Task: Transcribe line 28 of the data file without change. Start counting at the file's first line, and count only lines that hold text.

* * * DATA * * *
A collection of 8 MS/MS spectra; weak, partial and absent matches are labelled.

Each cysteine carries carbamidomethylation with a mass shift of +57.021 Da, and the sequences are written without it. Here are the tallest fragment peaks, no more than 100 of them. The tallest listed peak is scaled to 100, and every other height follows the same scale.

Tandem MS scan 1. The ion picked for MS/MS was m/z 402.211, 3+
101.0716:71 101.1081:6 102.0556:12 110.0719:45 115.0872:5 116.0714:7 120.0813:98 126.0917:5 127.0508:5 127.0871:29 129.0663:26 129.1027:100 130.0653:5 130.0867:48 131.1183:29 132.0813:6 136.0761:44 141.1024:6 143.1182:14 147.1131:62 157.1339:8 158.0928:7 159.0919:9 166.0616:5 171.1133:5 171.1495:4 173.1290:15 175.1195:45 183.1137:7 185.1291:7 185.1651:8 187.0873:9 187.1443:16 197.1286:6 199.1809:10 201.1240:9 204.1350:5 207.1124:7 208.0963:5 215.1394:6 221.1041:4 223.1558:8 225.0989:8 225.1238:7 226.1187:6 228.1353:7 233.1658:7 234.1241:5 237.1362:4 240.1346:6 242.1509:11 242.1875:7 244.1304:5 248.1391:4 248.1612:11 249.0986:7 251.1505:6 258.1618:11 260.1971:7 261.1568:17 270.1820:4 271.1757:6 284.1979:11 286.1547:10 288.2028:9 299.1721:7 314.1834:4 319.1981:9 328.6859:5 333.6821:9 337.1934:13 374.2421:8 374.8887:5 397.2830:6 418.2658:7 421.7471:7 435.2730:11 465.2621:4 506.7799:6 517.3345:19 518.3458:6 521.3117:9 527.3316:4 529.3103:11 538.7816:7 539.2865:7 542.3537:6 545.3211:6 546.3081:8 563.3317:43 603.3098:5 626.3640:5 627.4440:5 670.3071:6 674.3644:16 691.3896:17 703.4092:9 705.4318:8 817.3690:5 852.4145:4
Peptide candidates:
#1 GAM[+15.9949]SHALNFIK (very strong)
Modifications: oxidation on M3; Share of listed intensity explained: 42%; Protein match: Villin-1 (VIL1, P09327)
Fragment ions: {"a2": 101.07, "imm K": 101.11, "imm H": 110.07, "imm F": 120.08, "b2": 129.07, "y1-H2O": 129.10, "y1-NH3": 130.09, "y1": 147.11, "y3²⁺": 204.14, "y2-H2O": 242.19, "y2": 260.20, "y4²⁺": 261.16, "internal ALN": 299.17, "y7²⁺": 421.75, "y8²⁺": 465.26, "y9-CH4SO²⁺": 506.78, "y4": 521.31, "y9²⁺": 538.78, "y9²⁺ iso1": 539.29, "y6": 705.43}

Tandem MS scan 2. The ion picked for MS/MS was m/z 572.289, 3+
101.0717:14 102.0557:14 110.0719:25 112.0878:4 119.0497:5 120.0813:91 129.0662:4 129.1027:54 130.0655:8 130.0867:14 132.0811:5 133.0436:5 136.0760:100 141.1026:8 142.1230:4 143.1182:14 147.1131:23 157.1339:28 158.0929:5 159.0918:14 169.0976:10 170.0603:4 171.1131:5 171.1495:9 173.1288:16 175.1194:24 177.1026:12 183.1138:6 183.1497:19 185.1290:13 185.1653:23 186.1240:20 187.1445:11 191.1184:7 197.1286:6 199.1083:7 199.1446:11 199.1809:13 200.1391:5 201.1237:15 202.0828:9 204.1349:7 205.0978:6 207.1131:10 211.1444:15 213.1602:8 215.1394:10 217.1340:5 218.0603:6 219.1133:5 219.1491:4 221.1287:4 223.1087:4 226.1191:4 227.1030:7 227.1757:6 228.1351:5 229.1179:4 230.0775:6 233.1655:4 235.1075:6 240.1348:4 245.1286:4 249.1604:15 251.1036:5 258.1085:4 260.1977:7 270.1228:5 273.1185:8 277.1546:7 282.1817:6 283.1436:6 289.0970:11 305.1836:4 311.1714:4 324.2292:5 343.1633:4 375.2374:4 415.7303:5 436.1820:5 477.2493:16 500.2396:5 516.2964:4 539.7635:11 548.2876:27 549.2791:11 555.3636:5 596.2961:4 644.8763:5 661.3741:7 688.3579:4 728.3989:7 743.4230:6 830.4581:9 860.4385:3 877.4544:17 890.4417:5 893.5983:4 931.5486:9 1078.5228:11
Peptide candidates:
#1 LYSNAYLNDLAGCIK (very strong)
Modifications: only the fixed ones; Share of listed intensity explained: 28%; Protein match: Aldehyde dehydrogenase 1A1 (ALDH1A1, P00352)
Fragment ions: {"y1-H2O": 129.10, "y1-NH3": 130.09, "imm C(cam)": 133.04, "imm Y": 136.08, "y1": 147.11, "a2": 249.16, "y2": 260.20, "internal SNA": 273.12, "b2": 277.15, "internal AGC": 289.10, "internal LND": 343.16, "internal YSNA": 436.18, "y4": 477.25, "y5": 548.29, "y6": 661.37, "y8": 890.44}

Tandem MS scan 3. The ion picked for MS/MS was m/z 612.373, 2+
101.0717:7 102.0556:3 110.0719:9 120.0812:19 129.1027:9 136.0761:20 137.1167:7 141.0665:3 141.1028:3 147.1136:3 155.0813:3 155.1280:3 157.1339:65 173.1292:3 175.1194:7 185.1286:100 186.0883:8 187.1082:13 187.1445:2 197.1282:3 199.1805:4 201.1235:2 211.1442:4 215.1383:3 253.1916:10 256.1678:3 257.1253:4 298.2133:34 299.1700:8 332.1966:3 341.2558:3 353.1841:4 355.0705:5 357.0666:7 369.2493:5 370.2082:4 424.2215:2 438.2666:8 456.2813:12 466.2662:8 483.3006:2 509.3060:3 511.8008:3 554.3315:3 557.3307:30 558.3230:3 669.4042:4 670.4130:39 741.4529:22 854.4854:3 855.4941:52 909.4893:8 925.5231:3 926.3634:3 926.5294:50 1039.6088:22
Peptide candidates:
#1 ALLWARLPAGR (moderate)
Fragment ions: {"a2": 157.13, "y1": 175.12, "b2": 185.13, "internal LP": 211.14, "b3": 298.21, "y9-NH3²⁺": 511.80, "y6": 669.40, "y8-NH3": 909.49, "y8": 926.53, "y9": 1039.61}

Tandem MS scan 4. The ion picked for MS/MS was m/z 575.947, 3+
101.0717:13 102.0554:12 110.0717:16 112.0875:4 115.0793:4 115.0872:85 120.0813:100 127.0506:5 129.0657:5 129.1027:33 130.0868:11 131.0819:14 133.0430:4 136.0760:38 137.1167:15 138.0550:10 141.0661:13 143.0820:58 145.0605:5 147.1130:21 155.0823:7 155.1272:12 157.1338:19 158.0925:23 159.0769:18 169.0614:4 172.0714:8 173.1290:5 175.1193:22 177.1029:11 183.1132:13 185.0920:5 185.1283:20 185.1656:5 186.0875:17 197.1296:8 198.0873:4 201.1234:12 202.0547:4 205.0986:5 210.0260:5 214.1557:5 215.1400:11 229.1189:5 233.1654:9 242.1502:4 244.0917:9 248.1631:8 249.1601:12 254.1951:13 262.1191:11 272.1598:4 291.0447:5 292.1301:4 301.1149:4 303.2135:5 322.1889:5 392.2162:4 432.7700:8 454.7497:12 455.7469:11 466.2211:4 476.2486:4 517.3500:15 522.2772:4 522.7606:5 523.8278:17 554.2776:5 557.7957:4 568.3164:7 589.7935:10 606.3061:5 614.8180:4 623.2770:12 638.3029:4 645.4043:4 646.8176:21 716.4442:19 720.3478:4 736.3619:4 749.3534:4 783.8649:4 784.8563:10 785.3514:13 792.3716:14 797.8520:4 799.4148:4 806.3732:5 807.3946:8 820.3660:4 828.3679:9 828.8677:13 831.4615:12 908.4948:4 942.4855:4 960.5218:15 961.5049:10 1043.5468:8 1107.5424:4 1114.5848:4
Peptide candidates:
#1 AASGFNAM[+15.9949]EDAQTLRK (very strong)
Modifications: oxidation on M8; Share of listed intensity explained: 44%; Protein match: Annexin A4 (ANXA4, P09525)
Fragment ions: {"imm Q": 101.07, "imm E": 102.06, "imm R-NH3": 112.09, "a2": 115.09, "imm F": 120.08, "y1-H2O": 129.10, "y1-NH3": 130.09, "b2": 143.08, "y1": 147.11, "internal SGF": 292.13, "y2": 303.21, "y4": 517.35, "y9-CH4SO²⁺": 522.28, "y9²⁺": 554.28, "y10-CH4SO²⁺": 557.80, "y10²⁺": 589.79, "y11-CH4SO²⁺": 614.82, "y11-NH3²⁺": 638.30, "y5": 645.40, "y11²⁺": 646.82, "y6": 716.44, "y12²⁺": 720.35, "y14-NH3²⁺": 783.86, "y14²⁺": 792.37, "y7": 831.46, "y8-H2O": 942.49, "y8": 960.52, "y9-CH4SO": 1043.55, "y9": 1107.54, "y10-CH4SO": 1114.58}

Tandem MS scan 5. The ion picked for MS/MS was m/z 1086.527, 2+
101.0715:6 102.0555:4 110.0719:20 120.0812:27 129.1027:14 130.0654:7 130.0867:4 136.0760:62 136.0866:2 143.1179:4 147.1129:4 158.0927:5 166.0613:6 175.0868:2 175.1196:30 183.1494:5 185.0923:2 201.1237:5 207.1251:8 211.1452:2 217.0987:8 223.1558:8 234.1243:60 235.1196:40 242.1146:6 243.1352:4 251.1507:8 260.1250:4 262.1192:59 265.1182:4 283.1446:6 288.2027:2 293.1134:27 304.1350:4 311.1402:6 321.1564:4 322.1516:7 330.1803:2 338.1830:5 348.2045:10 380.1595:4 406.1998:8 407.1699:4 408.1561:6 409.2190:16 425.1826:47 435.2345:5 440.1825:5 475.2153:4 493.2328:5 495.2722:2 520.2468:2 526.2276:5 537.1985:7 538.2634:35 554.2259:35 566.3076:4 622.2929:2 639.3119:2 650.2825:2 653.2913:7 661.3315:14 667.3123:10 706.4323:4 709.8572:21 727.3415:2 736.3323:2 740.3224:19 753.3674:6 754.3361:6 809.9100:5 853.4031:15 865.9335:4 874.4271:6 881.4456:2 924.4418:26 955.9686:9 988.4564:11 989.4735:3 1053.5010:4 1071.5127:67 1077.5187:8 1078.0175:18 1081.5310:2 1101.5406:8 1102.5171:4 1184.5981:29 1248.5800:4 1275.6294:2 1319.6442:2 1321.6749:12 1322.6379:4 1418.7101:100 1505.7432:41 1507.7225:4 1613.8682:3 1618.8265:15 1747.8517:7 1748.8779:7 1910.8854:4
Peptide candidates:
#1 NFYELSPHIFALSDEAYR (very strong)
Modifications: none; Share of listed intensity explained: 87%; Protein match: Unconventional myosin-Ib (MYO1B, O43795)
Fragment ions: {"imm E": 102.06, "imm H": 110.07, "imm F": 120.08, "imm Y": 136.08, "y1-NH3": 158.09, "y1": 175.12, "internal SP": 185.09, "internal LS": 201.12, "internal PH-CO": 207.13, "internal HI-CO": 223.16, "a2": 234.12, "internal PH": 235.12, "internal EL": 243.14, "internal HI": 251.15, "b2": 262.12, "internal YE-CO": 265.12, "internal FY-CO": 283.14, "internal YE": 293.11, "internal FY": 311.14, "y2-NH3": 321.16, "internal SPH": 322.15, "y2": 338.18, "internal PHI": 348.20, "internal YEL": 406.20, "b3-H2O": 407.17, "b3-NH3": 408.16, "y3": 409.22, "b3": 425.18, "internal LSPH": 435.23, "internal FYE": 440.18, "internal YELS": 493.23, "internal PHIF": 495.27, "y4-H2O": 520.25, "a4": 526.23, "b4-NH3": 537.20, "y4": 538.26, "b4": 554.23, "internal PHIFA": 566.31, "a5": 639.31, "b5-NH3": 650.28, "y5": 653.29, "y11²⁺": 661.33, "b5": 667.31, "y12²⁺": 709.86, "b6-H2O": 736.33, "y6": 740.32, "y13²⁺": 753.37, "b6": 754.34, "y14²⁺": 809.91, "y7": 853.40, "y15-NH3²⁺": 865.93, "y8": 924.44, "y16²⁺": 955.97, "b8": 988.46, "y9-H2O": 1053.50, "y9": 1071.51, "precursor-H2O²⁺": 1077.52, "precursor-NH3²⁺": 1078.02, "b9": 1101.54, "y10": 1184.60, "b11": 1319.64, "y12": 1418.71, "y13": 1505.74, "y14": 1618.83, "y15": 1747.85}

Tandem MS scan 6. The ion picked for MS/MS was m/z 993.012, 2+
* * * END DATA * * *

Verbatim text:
Peptide candidates: